University of Akron researchers are working on a groundbreaking new water harvester capable of extracting 10 gallons of water per hour out of the air. This device, which works on the basis of highly sophisticated electrospun polymers, has the potential to revolutionize daily life for the masses of people without access to fresh, clean drinking water. This mechanism is similar to that used by some beetles. The University of Akron’s Josh Wong presented his team’s design to the American Chemical Society, and is seeking funding for further development.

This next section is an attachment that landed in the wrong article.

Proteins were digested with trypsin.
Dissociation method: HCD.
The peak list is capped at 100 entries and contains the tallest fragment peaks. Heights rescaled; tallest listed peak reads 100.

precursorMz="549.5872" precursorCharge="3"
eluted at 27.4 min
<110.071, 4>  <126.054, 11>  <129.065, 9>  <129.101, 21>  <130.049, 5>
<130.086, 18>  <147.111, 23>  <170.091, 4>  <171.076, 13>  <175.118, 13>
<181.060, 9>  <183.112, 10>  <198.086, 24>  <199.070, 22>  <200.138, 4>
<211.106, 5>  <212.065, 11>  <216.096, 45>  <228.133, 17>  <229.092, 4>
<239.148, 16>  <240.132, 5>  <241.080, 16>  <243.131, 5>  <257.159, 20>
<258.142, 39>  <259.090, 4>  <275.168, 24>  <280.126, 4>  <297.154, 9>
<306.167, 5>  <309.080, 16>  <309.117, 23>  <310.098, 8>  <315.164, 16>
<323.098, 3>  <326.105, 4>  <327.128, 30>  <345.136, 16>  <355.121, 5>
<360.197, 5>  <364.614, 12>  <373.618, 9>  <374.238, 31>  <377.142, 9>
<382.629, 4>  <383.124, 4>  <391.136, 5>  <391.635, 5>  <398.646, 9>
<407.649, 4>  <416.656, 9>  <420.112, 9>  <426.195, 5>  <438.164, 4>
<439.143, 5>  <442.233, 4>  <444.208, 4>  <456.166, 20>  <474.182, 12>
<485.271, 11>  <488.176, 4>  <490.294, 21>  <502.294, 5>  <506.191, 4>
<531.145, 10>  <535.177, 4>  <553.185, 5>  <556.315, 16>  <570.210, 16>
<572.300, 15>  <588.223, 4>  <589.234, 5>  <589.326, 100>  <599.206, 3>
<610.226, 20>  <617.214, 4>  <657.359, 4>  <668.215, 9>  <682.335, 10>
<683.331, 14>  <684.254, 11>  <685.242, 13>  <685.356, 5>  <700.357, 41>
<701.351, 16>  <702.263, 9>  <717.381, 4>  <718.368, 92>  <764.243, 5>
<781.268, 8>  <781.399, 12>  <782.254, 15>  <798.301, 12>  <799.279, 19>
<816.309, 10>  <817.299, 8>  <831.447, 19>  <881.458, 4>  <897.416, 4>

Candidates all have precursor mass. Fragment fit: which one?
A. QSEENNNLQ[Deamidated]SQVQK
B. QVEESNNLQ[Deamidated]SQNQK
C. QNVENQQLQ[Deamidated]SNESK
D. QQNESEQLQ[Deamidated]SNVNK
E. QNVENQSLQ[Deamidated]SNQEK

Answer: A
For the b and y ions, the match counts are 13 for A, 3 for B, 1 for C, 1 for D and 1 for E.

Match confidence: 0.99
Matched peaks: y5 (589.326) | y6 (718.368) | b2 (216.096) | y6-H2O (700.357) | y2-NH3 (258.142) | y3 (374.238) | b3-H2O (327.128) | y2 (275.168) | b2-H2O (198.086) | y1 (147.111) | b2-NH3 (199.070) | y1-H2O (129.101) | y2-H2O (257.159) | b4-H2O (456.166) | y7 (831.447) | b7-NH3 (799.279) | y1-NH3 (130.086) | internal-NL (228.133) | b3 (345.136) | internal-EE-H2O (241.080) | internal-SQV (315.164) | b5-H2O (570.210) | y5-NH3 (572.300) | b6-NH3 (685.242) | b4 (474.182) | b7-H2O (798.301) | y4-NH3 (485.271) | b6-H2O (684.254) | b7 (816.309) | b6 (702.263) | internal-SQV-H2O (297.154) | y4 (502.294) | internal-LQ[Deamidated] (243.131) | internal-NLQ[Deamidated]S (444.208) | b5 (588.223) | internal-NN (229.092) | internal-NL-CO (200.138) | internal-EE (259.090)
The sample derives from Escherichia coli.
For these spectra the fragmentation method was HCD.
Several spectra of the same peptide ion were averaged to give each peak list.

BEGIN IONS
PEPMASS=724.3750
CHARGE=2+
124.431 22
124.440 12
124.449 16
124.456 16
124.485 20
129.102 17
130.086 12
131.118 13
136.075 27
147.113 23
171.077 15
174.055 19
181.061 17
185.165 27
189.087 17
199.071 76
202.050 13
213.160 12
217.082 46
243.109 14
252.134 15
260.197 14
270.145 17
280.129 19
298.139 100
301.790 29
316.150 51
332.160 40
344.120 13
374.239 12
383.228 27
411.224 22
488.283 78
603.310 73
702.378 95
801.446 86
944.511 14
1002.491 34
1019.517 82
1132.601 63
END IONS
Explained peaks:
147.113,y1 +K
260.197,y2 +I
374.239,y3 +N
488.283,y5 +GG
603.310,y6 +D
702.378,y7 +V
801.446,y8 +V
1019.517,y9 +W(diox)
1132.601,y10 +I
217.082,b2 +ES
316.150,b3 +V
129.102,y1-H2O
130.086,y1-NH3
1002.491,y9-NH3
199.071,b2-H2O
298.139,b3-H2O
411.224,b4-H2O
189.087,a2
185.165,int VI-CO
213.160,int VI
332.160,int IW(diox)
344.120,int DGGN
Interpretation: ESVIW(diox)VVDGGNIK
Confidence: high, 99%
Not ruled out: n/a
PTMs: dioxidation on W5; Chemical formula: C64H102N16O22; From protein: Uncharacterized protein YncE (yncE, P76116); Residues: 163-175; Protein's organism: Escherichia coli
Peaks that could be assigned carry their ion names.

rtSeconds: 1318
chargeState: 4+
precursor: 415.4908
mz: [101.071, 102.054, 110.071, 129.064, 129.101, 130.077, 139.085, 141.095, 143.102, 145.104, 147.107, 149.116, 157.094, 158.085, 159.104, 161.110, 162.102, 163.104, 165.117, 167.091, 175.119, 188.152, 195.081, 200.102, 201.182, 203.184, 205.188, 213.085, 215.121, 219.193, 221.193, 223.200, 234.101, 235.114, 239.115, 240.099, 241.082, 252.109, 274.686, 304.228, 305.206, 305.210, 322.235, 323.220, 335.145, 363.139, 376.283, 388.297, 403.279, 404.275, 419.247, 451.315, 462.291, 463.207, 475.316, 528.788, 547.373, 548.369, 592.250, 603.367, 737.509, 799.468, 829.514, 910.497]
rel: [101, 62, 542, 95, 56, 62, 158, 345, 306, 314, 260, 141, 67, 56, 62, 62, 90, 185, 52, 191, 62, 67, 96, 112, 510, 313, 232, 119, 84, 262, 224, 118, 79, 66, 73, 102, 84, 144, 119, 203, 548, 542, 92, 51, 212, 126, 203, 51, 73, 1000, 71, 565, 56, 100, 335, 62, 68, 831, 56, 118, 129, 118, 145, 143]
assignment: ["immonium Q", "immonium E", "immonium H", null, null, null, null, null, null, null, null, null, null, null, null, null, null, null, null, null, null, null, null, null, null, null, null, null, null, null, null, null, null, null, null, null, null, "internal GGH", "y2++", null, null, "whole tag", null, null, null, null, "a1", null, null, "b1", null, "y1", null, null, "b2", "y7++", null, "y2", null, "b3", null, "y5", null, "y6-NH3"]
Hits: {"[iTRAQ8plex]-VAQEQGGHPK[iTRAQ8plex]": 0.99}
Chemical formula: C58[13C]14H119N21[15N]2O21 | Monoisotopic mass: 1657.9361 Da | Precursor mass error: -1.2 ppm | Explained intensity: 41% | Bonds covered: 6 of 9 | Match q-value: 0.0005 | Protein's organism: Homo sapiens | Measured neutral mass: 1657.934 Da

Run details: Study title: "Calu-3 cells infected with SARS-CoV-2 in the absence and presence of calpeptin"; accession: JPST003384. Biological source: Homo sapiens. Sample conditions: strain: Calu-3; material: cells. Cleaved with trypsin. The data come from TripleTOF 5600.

- Because they believe every human is entitled to fresh, drinking water, some scientists are working on a water harvester that produces water from thin air.
- It’s easy to use devices like fog catchers to catch the water in the air in areas with high relative humidity.
- To make their prototype water harvester, the scientific team relied on biology and history.
“A team of scientists at the University of Akron in Ohio is working to solve one of the most pressing issues humanity will face in the future: access to fresh, clean drinking water.”